The factors identified in Part 2 of the PCNQv1.1 (and the proportion of the total variance explained by each) were identified as follows: 1) role limitations (28.3%) related to the general fatigue and impact of cancer on social, daily, and work life; 2) GP ongoing support (12.6%) related to GP support, information, and communication; 3) impotence (7.7%) related to the impact on relationships; 4) incontinence (5.5%) related to the embarrassment and change in daily life; 5) personal integration and control (4.9%) related to feeling alone, depression, pervasiveness of cancer in one's life, and lack of control; and 6) specialist ongoing support (2.6%) related to the support and communication offered by the specialist in ongoing care.

Correlations with the EORTC QLQ-C30 (v2)

After evaluating the content and meaning of the subscales of the EORTC QLQ-C30 (v2) and the PCNQv1.1, Spearman rank correlation coefficients of greater than or equal to 0.60 (or −0.60) were expected for hypothesized subscale correlations (Table 4). Despite only one correlation coefficient exceeding 0.60 (or −0.60), all Spearman rank correlation coefficients were statistically significantly at the 5% level of significance.

Table 4. Correlations between the EORTCQLQ-C30 (v2) and PCNQv1.1 PCNQv1.1 Subscales
FactorEORTC Global health statusEORTC Role functioningEORTC Emotional functioningEORTC Social functioningEORTC FatigueEORTC Physical functioning
  • EORTC: European Organization for Research and Treatment of Cancer; PCNQv1.1: Prostate Cancer Needs Questionnaire;

  • a

    Number of observations.

Part1 F2  0.31 (n = 362)a   
 Anxiety and urgency      
Part2 F1−0.63 (n = 361)a0.55 (n = 360)a 0.52 (n = 361)a0.52 (n = 361)a0.52 (n = 361)a
 Role limitations      
Part2 F3   0.34 (n = 235)a  
 Impotence      
Part2 F4  0.30 (n = 160)a   
 Incontinence      
Part2 F5−0.50 (n = 359)a 0.55 (n = 359)a   
 Personal and integration control      

Reliability

Internal consistency

The Cronbach alpha measure was used to assess the internal consistency of the items comprising each factor. Most psychometricians agree that the value of Cronbach alpha should be greater than 0.8018, 19 or that it should be in the range 0.70–0.80.39 For this study, a value greater than 0.80 was desirable and a score greater than 0.70 was adequate. As shown in Tables 5 and 6, the reliability coefficients ranged from 0.70 to 0.88 for factors in Part 1 of the PCNQv1.1 (Past Experiences) and from 0.71 to 0.87 for factors in Part 2 of the PCNQv1.1 (Current Experiences).

Table 5. Factors in Part I of the PCNQv1.1
FactorDomain (no. of items)Variance (%)Cronbach alpha coefficient
  1. PCNQv1.1: Prostate Cancer Needs Questionnaire; GP: general practitioner.

1Specialist support for diagnosis and treatment (6)24.20.88
2Anxiety and urgency (6)11.10.80
3 and 5Confidence in treatment preparation and recovery (8)9.60.76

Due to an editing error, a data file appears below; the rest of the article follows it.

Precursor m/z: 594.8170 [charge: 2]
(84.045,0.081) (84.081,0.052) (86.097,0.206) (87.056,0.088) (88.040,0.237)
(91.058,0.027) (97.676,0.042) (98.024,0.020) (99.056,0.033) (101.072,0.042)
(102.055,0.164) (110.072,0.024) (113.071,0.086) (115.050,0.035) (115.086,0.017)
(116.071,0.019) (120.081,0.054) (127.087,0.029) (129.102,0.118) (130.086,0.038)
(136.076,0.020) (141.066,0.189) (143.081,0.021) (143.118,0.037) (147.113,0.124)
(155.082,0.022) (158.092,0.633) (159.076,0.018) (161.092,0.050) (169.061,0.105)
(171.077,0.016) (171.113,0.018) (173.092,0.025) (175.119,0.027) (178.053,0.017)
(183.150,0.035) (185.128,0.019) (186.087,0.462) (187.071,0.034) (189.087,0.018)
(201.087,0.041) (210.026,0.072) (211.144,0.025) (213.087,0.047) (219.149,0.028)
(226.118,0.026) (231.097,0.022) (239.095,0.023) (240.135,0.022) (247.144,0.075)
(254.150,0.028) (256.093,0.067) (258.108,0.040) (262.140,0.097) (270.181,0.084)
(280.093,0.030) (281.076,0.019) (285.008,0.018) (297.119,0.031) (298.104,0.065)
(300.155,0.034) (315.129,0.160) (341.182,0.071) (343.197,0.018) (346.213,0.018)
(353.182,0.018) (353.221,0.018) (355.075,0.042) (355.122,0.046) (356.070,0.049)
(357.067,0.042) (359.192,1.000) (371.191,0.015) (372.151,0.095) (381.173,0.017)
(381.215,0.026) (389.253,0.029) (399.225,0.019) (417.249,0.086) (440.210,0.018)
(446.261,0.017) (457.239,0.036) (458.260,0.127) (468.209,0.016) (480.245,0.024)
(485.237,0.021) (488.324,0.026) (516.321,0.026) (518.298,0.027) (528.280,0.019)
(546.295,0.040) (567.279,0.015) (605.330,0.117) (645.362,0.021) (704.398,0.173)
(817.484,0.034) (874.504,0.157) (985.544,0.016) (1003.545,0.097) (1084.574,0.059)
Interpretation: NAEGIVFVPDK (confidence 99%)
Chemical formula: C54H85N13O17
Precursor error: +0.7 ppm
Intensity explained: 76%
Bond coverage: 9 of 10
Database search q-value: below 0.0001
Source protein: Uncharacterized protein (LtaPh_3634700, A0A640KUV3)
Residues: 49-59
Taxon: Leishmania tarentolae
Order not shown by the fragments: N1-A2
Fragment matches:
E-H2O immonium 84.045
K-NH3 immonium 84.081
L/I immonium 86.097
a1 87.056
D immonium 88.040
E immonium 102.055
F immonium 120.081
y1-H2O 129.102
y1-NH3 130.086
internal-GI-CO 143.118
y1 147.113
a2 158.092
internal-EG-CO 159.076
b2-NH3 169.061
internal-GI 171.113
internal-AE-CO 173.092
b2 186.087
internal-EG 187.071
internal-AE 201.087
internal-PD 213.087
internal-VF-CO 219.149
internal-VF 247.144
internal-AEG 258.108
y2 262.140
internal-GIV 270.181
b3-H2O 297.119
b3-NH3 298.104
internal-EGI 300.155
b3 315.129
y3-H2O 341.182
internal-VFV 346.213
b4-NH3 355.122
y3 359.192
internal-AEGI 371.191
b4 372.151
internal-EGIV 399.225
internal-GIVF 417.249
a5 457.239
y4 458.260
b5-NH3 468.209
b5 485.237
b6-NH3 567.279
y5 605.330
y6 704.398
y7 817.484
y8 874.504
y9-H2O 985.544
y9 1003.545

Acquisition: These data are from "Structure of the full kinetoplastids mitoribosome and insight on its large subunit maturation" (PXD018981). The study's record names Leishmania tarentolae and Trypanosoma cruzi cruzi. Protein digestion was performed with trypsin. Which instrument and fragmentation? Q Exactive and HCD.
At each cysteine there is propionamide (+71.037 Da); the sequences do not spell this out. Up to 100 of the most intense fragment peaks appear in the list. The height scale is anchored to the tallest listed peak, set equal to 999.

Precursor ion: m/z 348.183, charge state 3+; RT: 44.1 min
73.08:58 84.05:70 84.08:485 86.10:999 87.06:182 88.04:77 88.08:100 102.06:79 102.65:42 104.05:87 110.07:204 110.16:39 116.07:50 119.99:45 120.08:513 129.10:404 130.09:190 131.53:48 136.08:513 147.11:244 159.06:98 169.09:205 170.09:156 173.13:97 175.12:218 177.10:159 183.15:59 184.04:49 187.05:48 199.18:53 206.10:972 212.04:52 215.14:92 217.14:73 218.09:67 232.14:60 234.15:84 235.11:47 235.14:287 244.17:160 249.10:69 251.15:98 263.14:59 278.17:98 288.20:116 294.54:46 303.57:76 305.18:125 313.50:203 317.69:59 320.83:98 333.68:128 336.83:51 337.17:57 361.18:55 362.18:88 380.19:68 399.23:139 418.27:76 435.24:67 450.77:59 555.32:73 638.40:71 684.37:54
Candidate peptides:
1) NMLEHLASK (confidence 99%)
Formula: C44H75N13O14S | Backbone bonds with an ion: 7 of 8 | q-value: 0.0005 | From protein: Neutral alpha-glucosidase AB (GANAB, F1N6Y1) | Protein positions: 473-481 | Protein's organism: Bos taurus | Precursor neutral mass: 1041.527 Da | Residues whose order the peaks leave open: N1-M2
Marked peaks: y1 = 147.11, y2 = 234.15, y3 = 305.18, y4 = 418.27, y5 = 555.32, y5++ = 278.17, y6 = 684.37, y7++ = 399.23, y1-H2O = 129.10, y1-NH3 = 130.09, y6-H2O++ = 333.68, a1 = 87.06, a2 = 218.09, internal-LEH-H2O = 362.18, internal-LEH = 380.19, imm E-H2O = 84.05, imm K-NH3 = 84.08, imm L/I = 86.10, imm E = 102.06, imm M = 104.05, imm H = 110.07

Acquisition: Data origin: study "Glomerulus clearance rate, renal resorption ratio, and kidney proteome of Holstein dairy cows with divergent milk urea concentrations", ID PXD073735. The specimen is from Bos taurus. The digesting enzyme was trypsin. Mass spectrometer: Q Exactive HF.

(combined)  0.69
4Knowledge of prostate, cancer tests (3)5.00.61
6GP support for diagnosis and treatment (3)4.10.86
7Informed choice (7)3.60.70
8Other support for diagnosis and treatment (4)3.50.76
Table 6. Factors in Part 2 of the PCNQv1.1
FactorDomain (no. of items)Variance (%)Cronbach alpha coefficient
  1. PCNQv1.1: Prostate Cancer Needs Questionnaire; GP: general practitioner.

1Role limitations (5)28.30.84
2GP ongoing support (3)12.60.87
3Impotence (4)7.70.75
4Incontinence (4)5.50.71
5Personal integration and control (8)4.90.85
6Specialist ongoing support (3)2.60.83

Test-retest reliability

Analyses were conducted using completed data for 101 of 150 respondents (a response rate of 67.3%) who had been posted a second copy of the questionnaire 2 weeks after completion and return of the first. The ICCs were calculated for both the problem and the corresponding need scores for each subscale. As shown in Tables 7 and 8, the ICCs were acceptable. Values ranged from 0.61 to 0.78 for Part 1 and from 0.60 to 0.82 for Part 2.

Table 7. Intraclass Correlation Coefficients for Subscales for Part 1 of the PCNQv1.1 for Area of Concern and Corresponding Need Scores
SubscalesFactor 1 Specialist supportFactor 2 Anxiety and urgencyFactor 3 Combined 3 and 5 Confidence, treatment, and recoveryFactor 4 Knowledge, prostate cancer testsFactor 6 GP supportFactor 7 Informed choiceFactor 8 Other support
  1. PCNQv1.1: Prostate Cancer Needs Questionnaire; GP: general practitioner.

Area of concern0.760.760.680.610.720.800.71
Need0.710.740.770.660.620.630.78
Table 8. Intraclass Correlation Coefficients for Subscales for Part 2 of the PCNQv1.1 for Area of Concern and Corresponding Need Scores
SubscalesFactor 1 Role limitationsFactor 2 GP ongoing supportFactor 3 ImpotenceFactor 4 IncontinenceFactor 5 Personal integration and controlFactor 6 Specialist ongoing support
  1. PCNQv1.1: Prostate Cancer Needs Questionnaire; GP: general practitioner.